There but for the Grace of God go I…
I don’t know how many times I heard that phrase from my Mum as a kid growing up in Western Australia during the 1970’s, but it was a lot. It is different to Schadenfreud, the pleasure derived from the misfortunes of others. As a child, I assumed the phrase meant I should never be smug about my personal achievements, attributes or circumstances because all it took was a twist of fate (or the cold hand of God) to take it all away.
If fate had taken a different turn, I could have been the girl who turned up to school every day in dirty clothes with nothing for lunch. Or the boy born with paralysed legs who had to walk with crutches, dragging his feet through the sand in the playground so he could hang out with his friends. Another chum, Emilio, died tragically of a brain tumour at the age of 10. We had an assembly for his Italian immigrant parents where we sang ABBA songs- he was a huge ABBA fan. I remember being upset by his horrible death and grateful I was still alive and healthy.
Western societies seem to have lost this sense of the vagaries of fate, which means sometimes we are not as kind to each other was we should be. It is almost as though we blame others for their misfortune and resent tax money paying for others’ medical care, unemployment benefits, subsidised housing or whatever.
My young cleaner here in Lagos is under no illusions about the capricious nature of fate. Last week Angie mentioned she was saving to buy herself a bed. I assumed she didn’t have a bed, which concerned me as she has some health issues that require her to at least have a decent mattress. Therefore, I showed her the spare bed we keep in our BQ (servant’s quarters) and said she could have it. Western style beds and mattresses are expensive in Nigeria and she greeted my offer with a nod and stunned silence. My husband agreed and arranged to have someone from his work move the bed to her apartment later that week.
Meanwhile, the poor girl seemed enormously stressed. Her English is not great and she struggles with my Australian accent so I didn’t know the cause of her anxiety (something about the bed) and couldn’t reassure her much. Eventually, I realised she was certain something would happen to prevent her taking ownership of the bed. Perhaps the security people at the gate wouldn’t let it leave the compound. Maybe the contractors would refuse to move the bed for her- a lowly cleaner. Or she had misunderstood us and we didn’t mean for her to have the bed at all. In fact, even when the contractors turned up to move the bed and take it to her apartment, she was still waiting for the proverbial other shoe to drop. I realised she simply couldn’t believe her luck and was certain something would go wrong. She has the bed now and is delighted.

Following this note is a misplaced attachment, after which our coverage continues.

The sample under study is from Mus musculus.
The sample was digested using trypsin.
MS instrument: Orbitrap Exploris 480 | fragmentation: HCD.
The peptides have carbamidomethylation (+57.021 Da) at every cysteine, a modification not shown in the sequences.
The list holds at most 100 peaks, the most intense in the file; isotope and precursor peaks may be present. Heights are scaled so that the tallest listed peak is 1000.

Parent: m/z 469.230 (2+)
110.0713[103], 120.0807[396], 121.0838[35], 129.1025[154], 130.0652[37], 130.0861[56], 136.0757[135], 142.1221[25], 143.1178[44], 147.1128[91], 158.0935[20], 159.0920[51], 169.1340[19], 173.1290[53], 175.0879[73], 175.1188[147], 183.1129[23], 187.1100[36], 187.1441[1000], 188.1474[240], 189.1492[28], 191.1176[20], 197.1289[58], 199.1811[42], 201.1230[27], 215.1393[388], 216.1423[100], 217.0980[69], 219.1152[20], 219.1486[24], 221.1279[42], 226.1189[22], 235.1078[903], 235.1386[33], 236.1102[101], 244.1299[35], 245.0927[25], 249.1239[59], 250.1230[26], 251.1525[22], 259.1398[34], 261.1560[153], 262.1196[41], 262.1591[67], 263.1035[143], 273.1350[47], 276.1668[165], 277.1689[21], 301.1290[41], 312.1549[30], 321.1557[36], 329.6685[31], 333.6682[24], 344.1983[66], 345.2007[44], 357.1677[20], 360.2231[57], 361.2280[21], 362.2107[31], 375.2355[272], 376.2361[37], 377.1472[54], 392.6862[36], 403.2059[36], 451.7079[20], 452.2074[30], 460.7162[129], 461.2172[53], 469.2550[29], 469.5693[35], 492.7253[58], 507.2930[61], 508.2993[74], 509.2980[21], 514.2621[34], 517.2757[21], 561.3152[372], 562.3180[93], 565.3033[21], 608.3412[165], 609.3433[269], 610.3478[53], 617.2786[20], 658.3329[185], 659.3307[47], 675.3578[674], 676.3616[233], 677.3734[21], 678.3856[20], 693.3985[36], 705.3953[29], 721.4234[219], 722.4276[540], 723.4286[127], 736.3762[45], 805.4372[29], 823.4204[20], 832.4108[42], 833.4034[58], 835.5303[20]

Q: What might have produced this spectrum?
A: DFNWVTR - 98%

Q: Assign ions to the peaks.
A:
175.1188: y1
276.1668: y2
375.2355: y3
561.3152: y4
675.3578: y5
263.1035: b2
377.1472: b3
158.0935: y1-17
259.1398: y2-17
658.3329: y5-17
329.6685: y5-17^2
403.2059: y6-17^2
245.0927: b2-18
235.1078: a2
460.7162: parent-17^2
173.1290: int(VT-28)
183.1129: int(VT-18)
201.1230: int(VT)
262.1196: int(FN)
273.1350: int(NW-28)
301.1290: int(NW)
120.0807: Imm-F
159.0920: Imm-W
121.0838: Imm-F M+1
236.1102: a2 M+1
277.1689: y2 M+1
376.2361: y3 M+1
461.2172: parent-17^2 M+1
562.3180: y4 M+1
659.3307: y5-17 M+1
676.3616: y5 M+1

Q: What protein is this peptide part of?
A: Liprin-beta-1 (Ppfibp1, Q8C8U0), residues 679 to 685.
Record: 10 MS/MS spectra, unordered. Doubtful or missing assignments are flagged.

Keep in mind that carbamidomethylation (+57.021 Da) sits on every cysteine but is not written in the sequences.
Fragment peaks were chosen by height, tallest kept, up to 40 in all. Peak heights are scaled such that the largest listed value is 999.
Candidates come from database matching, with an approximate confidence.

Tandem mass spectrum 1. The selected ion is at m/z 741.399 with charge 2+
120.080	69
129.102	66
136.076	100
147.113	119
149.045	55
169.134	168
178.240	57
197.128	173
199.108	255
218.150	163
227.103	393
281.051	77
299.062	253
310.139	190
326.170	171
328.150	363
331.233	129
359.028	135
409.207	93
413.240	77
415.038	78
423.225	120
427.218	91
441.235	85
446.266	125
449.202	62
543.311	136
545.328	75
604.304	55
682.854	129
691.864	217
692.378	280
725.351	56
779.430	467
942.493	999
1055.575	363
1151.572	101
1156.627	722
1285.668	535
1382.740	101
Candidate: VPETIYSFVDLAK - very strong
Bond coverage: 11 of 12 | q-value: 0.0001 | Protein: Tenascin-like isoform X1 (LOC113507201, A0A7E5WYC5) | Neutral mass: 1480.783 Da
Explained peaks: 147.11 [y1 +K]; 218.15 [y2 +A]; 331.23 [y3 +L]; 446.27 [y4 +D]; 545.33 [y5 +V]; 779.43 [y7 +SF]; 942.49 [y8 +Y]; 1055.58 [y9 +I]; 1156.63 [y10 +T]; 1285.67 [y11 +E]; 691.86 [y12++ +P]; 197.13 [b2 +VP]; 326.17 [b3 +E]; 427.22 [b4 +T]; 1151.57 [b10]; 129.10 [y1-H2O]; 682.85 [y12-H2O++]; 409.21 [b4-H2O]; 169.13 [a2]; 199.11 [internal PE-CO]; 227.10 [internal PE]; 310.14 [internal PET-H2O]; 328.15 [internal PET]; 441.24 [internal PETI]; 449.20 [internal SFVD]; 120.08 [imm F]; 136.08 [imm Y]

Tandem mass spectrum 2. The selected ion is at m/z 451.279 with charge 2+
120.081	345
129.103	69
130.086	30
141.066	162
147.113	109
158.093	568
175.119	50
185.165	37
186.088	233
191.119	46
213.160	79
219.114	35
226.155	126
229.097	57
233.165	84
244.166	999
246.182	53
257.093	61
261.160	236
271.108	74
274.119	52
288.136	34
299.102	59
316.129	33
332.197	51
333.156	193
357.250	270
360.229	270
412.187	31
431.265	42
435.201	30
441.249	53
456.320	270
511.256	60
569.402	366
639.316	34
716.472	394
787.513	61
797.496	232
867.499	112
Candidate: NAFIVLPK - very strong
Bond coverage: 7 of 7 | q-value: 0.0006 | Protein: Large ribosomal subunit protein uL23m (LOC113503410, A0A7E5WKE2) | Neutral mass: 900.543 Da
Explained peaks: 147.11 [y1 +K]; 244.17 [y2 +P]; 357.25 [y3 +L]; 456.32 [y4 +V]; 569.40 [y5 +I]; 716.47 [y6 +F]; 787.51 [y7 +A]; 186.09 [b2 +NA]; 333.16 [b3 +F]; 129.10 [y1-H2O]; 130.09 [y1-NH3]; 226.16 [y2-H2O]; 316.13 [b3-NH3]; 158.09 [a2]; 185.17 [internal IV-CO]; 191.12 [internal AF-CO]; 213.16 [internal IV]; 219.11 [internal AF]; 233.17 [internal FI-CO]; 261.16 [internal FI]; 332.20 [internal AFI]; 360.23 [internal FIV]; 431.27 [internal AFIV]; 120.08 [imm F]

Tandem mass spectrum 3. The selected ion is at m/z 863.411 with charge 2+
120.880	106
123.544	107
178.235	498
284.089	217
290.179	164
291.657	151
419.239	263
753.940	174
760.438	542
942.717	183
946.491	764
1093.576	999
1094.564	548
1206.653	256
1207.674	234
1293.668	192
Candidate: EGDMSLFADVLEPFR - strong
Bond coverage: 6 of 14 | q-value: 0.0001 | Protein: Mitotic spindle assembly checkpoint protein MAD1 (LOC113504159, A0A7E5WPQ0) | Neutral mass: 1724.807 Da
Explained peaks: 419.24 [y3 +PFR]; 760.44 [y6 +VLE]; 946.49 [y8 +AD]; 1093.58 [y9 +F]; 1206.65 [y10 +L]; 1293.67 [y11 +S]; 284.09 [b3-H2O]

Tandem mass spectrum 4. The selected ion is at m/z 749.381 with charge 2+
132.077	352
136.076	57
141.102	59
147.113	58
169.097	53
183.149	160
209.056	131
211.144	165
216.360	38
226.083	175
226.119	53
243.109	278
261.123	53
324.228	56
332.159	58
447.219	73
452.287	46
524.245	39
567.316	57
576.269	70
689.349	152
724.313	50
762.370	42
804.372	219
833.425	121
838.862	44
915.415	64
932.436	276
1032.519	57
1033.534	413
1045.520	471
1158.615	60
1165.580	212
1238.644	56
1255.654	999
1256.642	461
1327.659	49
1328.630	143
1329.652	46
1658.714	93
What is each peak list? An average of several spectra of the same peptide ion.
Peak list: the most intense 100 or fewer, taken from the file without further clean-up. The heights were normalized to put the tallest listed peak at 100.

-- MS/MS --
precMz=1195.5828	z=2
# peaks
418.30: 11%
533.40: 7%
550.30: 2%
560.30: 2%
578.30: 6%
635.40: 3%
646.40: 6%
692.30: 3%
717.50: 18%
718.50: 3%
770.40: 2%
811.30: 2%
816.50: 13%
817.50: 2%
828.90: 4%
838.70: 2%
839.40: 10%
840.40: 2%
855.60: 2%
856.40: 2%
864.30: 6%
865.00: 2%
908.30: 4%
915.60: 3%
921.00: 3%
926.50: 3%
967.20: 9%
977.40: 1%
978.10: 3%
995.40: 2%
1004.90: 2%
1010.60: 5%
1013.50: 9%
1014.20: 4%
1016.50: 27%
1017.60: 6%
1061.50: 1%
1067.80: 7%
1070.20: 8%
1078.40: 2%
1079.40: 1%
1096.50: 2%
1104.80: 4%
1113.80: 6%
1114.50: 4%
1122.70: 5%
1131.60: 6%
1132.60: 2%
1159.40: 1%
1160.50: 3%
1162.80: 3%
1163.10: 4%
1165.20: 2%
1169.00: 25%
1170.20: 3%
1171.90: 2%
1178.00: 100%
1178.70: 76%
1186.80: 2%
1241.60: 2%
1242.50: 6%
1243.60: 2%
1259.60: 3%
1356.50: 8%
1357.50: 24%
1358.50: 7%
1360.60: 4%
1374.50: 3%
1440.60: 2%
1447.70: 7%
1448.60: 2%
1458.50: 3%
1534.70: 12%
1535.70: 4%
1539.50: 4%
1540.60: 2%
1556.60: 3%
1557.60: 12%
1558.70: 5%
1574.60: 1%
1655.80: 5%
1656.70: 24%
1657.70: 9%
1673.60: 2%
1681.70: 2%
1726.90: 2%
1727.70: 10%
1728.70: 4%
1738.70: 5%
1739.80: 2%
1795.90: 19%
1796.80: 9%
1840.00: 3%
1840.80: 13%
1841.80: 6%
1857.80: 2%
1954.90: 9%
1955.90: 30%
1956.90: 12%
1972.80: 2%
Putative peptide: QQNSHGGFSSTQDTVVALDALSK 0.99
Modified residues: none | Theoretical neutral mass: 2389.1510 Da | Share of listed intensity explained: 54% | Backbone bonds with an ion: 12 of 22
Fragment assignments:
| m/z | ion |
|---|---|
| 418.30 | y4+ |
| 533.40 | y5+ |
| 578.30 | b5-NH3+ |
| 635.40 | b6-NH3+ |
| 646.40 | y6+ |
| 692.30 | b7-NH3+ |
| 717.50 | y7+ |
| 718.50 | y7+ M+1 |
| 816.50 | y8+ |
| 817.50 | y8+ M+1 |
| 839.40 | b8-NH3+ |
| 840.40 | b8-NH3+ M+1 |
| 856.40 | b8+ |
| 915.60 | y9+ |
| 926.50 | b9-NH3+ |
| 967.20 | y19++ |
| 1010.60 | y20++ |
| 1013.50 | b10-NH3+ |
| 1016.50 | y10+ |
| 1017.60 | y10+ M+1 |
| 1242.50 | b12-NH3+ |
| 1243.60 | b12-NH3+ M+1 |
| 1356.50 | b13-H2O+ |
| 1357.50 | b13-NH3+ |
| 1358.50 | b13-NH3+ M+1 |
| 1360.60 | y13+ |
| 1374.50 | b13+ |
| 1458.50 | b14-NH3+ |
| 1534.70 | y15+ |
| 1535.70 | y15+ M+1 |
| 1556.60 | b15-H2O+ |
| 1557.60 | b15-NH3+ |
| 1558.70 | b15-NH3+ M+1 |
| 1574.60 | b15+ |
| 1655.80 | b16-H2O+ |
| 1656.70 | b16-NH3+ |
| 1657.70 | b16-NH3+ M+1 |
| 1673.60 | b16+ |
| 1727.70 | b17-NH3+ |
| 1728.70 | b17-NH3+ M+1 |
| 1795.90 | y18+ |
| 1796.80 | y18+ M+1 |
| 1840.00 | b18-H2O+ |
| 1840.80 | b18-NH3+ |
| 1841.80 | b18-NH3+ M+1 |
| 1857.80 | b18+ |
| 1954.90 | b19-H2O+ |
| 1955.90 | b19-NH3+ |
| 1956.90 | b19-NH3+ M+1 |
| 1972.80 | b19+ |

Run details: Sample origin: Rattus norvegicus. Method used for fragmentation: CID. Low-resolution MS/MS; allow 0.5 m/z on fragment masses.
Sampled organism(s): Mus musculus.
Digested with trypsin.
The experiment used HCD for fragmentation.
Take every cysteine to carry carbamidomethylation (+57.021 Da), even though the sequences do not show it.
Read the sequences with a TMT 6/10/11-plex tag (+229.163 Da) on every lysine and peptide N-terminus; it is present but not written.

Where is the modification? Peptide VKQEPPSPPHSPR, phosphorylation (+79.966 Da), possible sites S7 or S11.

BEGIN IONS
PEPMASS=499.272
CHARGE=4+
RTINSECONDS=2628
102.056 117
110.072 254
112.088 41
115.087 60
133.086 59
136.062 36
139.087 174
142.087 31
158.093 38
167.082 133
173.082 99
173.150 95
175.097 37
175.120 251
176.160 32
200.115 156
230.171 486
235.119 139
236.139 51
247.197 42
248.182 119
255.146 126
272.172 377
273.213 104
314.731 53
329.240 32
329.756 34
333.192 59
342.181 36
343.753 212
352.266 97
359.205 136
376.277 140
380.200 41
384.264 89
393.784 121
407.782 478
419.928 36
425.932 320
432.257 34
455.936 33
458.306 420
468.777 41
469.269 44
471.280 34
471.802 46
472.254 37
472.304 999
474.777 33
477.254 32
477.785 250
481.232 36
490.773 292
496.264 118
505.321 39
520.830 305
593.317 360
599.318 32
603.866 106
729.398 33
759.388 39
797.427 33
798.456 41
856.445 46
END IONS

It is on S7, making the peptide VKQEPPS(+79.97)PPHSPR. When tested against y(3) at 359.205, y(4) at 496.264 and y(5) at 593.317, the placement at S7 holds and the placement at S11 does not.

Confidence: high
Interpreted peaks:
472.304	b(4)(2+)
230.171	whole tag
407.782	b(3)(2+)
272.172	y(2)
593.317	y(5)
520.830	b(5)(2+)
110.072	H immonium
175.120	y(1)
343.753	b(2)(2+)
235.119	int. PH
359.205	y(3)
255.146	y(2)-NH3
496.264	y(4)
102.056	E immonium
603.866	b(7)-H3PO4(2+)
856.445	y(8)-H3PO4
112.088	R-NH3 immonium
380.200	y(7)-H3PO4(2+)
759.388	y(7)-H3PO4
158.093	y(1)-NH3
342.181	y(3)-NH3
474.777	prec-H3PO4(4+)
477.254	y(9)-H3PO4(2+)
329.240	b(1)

On reflection, I realised Angie is no different to most Lagosians I have met during the last 2 years. Even middle class Nigerian friends live with the uncertainty that only those raised in a politically unstable, poor nation can understand. Security is an illusion that can be destroyed by an unpopular election result, the rise of a terror group or economic downturn. Callous fate rather than personal endeavour, plays a greater role in the lives of citizens in developing nations than it does for those of us born in more stable places. A personal misfortune such as injury, illness or bereavement can completely shatter any chance of a decent life, given the lack of social services. My hope for Nigeria as we head into the elections is that Nigeria’s fate will turn in a more positive direction than it has over the past year.